This isn’t the same thing as the traditional American distaste for intellectuals and know-it-alls. I’m a professor, and I get it: most people don’t like professors. And I’m used to people disagreeing with me on lots of things. Principled, informed arguments are a sign of intellectual health and vitality in a democracy. I’m worried because we no longer have those kinds of arguments, just angry shouting matches.

When I started working in Washington in the 1980s, I quickly learned that random people I met would instruct me in what the government should do about any number of things, particularly my own specialties of arms control and foreign policy. At first I was surprised, but I came to realize that this was understandable and even to some extent desirable. We live in a democracy, and many people have strong opinions about public life. Over time, I found that other policy specialists had similar experiences, with laypeople subjecting them to lengthy disquisitions on taxes, budgets, immigration, the environment, and many other subjects. If you work on public policy, such interactions go with the job, and at their best, they help keep you intellectually honest.

In later years, however, I started hearing the same stories from doctors and lawyers and teachers and many other professionals. These were stories not about patients or clients or students raising informed questions but about them telling the professionals why their professional advice was actually misguided or even wrong. The idea that the expert was giving considered, experienced advice worth taking seriously was simply dismissed.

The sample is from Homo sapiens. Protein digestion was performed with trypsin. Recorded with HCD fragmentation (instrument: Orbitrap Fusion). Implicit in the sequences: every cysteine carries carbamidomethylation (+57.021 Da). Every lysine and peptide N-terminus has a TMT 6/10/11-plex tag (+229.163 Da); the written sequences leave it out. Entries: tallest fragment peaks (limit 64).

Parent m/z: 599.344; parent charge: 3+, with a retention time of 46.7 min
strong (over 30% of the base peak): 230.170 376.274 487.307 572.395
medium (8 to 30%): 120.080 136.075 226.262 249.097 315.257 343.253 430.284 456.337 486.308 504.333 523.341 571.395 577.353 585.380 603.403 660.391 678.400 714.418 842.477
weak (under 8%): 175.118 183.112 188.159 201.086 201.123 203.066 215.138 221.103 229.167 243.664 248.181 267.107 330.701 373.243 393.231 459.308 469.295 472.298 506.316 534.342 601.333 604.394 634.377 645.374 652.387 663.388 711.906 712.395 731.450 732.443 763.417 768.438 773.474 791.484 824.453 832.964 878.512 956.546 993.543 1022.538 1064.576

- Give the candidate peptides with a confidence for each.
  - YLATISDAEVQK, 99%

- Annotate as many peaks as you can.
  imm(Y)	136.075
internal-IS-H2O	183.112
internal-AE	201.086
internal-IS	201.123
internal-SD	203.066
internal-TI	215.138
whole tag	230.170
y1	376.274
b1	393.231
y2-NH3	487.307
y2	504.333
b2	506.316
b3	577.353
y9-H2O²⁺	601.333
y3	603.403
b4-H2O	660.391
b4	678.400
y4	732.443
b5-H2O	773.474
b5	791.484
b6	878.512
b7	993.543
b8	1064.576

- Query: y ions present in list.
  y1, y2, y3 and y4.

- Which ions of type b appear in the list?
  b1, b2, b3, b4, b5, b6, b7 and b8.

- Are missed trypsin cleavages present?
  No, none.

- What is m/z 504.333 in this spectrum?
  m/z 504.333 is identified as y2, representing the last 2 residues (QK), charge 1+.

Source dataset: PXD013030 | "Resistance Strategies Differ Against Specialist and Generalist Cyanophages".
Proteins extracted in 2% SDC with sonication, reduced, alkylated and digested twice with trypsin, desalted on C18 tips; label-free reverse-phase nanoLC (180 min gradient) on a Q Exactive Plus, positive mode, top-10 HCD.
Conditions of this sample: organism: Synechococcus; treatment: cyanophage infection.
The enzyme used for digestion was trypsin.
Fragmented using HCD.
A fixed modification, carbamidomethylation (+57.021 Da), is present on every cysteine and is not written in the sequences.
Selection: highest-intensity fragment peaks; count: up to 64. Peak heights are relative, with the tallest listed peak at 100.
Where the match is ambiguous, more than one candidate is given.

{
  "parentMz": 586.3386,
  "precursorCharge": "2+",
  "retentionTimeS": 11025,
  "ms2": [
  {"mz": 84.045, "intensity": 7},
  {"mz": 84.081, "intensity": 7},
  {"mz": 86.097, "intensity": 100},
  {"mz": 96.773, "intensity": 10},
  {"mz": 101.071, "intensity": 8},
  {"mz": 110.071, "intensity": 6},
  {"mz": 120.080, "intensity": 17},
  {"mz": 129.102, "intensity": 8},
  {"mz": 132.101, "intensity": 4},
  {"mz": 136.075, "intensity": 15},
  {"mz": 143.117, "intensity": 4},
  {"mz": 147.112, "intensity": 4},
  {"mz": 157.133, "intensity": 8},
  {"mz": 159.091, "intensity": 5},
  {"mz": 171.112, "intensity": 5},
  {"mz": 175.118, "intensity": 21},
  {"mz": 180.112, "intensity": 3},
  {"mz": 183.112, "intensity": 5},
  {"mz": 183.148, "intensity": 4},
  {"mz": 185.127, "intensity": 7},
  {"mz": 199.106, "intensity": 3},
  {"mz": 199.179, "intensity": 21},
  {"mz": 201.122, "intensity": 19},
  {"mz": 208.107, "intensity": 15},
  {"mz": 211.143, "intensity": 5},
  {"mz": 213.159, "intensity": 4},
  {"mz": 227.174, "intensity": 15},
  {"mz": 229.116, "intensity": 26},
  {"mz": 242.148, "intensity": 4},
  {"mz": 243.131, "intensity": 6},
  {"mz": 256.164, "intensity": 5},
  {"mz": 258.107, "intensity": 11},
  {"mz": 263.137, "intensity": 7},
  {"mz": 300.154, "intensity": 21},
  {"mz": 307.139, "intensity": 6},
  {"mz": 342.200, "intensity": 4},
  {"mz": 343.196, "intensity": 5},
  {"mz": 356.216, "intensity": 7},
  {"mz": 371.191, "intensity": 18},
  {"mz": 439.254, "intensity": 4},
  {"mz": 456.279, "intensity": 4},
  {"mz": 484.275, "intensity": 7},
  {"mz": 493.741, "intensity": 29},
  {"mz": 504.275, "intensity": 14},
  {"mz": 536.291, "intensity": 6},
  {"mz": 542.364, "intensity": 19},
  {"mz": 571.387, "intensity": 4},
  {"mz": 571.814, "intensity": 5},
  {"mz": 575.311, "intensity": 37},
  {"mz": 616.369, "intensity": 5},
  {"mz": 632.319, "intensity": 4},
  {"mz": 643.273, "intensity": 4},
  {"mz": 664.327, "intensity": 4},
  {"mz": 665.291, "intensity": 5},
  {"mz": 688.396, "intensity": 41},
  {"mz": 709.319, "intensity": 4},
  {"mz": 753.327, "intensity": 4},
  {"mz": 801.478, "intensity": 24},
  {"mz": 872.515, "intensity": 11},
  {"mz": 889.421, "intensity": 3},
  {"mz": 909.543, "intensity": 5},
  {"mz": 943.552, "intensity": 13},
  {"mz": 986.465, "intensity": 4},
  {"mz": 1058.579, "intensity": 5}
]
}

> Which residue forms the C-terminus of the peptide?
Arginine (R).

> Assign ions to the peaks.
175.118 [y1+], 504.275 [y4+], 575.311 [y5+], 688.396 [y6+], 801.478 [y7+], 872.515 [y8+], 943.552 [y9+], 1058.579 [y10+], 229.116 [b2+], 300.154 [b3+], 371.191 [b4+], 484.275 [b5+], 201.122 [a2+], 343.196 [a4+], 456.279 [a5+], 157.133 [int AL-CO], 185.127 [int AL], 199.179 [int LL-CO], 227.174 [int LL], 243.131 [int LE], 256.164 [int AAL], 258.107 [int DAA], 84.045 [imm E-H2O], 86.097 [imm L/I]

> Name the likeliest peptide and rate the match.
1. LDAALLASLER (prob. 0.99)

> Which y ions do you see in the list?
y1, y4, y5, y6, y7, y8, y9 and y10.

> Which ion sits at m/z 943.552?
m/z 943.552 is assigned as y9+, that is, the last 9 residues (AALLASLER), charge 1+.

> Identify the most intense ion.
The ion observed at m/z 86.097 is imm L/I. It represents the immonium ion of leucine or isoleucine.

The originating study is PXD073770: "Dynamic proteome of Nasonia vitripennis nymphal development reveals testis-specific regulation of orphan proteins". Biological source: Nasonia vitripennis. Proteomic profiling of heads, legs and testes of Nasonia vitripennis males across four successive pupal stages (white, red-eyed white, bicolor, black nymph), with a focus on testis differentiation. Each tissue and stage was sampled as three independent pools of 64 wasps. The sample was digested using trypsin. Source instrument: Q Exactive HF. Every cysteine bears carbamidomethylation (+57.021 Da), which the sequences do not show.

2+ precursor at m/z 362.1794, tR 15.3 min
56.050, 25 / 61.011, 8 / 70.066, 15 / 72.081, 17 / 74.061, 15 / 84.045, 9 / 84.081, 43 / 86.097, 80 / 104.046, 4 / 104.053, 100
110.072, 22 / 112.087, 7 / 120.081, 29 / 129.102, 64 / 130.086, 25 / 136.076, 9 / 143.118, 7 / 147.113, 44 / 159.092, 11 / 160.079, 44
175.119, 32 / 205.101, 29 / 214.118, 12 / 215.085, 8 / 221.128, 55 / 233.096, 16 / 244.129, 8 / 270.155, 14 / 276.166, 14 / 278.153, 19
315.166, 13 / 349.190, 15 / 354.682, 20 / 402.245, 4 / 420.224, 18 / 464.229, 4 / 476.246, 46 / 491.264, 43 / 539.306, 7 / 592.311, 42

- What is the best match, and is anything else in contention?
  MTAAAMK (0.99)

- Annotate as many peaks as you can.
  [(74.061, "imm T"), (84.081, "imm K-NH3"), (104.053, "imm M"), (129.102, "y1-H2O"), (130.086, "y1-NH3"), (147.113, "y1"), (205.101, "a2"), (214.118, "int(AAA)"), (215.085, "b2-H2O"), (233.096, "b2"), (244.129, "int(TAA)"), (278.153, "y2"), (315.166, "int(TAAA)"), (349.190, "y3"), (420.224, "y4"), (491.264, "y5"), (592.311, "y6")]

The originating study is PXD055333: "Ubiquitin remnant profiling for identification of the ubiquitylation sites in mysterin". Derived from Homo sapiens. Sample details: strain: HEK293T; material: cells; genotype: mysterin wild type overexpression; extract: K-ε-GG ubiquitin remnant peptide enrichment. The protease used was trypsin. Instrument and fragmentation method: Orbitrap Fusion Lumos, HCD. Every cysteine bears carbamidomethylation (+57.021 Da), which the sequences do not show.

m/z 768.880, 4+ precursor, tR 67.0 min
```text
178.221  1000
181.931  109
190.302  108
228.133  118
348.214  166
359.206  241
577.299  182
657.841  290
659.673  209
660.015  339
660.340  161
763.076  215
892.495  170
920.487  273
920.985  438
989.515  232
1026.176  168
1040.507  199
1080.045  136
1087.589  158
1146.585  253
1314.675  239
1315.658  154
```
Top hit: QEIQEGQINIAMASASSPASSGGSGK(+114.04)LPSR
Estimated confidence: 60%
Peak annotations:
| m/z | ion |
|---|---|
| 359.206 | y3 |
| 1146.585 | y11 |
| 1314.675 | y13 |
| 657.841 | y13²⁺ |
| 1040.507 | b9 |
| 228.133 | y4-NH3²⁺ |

I fear we are moving beyond a natural skepticism regarding expert claims to the death of the ideal of expertise itself: a Google-fueled, Wikipedia-based, blog-sodden collapse of any division between professionals and laypeople, teachers and students, knowers and wonderers—in other words, between those with achievement in an area and those with none. By the death of expertise, I do not mean the death of actual expert abilities, the knowledge of specific things that sets some people apart from others in various areas. There will always be doctors and lawyers and engineers and other specialists. And most sane people go straight to them if they break a bone or get arrested or need to build a bridge. But that represents a kind of reliance on experts as technicians, the use of established knowledge as an off-the-shelf convenience as desired. “Stitch this cut in my leg, but don’t lecture me about my diet.” (More than two-thirds of Americans are overweight.) “Help me beat this tax problem, but don’t remind me that I should have a will.” (Roughly half of Americans with children haven’t written one.) “Keep my country safe, but don’t confuse me with details about national security tradeoffs.” (Most U.S. citizens have no clue what the government spends on the military or what its policies are on most security matters.)